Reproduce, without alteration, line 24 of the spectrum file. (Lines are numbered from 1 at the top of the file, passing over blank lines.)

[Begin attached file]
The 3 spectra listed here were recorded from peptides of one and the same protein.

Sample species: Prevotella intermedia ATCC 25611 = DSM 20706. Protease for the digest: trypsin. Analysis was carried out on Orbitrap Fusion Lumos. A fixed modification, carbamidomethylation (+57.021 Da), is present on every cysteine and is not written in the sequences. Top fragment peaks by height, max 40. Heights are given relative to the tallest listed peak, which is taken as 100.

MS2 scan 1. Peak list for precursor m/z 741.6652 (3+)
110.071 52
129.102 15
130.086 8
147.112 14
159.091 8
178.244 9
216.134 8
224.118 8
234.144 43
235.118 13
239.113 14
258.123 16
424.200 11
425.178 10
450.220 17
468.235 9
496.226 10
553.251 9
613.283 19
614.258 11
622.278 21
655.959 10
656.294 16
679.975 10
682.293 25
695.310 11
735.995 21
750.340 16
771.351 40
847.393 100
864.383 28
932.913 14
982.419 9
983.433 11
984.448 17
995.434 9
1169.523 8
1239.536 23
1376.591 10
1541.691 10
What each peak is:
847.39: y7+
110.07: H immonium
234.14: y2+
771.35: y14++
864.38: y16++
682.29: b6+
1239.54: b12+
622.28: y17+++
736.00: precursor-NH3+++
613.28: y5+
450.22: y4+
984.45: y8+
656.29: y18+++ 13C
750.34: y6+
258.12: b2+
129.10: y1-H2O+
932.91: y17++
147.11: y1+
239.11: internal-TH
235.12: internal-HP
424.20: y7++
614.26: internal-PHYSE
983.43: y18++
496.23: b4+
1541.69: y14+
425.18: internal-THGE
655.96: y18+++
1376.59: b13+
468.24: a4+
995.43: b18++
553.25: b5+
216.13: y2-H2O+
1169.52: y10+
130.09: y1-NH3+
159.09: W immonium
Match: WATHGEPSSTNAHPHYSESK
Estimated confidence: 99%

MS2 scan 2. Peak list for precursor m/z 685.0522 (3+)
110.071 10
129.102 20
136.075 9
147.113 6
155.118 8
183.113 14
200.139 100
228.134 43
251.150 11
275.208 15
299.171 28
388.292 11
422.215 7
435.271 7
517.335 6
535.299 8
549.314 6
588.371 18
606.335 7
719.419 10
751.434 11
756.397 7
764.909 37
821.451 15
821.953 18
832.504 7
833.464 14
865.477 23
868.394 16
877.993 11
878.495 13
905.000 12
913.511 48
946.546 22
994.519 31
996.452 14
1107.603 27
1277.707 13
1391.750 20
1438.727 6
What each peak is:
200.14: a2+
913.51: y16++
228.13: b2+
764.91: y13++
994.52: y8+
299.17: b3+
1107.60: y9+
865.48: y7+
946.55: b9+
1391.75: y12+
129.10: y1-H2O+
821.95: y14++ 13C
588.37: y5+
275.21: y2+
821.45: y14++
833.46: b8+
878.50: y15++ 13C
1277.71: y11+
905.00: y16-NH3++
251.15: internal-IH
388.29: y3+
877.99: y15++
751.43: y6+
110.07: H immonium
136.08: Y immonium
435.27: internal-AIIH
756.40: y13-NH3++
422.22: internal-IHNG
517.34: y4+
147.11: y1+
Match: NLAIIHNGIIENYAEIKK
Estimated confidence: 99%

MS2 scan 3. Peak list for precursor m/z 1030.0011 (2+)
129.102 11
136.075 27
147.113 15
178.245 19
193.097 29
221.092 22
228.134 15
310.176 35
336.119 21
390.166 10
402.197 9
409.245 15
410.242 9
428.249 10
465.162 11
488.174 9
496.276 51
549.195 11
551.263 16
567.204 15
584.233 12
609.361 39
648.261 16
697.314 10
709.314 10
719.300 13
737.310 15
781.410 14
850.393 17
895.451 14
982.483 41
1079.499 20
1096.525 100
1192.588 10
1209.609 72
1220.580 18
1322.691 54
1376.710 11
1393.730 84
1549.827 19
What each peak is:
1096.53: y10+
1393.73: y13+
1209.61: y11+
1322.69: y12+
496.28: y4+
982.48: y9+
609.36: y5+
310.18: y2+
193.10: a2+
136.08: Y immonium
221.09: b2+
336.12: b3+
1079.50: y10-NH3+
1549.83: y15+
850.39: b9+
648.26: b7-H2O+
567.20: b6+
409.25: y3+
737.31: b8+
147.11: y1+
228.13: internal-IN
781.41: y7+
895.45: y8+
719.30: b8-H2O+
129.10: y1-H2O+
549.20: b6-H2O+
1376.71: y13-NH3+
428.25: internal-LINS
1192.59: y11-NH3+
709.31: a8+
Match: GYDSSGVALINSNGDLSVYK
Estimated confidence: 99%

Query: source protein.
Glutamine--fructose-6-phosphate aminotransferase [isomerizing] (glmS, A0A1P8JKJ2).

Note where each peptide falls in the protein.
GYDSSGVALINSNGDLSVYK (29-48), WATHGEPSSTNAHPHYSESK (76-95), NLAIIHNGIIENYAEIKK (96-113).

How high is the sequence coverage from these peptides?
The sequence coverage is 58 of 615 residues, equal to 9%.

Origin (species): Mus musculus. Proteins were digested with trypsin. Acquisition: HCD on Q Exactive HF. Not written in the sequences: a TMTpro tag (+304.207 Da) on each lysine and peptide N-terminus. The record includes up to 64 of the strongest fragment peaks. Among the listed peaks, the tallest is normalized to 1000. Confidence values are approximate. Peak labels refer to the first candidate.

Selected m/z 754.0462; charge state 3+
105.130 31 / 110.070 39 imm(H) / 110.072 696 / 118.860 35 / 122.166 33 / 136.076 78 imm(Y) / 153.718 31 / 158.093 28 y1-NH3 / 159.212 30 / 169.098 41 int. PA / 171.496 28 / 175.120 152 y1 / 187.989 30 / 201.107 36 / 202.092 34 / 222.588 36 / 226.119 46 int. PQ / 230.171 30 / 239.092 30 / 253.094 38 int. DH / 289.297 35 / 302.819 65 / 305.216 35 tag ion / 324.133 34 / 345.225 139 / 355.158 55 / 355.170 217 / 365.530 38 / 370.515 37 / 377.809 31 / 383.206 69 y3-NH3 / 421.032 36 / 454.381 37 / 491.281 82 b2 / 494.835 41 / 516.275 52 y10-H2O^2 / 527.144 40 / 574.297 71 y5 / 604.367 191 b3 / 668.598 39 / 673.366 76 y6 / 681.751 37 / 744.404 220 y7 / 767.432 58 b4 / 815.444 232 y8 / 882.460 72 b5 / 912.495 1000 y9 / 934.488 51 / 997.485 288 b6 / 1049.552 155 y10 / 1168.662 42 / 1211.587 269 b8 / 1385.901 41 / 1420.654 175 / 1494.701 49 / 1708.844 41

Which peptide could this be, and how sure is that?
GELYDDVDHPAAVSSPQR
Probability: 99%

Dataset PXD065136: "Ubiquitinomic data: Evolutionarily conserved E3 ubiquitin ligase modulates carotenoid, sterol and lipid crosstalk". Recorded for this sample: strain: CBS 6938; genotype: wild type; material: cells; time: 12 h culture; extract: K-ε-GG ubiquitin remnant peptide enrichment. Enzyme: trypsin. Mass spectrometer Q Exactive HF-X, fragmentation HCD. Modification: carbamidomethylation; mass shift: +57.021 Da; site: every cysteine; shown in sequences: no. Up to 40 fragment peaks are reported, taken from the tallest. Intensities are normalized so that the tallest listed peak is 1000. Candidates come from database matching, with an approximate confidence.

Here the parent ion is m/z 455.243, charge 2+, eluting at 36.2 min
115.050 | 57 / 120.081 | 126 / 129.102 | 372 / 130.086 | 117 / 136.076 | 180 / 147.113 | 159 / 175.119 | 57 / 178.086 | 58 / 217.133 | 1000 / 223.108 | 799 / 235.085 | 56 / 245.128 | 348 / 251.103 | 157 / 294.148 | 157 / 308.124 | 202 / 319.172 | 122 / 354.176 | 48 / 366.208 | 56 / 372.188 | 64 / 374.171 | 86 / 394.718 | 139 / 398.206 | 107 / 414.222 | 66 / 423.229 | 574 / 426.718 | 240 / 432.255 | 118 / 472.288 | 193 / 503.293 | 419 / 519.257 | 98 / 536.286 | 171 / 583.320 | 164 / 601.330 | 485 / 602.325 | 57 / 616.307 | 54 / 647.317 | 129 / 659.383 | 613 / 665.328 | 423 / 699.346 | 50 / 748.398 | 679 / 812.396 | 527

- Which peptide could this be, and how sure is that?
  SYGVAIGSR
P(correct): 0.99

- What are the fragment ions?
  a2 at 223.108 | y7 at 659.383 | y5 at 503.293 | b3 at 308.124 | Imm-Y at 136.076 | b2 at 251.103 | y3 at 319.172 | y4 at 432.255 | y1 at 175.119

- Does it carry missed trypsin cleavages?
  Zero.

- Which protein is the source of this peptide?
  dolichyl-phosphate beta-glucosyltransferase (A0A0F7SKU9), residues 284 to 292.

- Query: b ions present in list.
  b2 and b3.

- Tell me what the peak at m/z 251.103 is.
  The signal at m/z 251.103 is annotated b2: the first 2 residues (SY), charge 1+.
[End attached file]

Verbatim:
622.278 21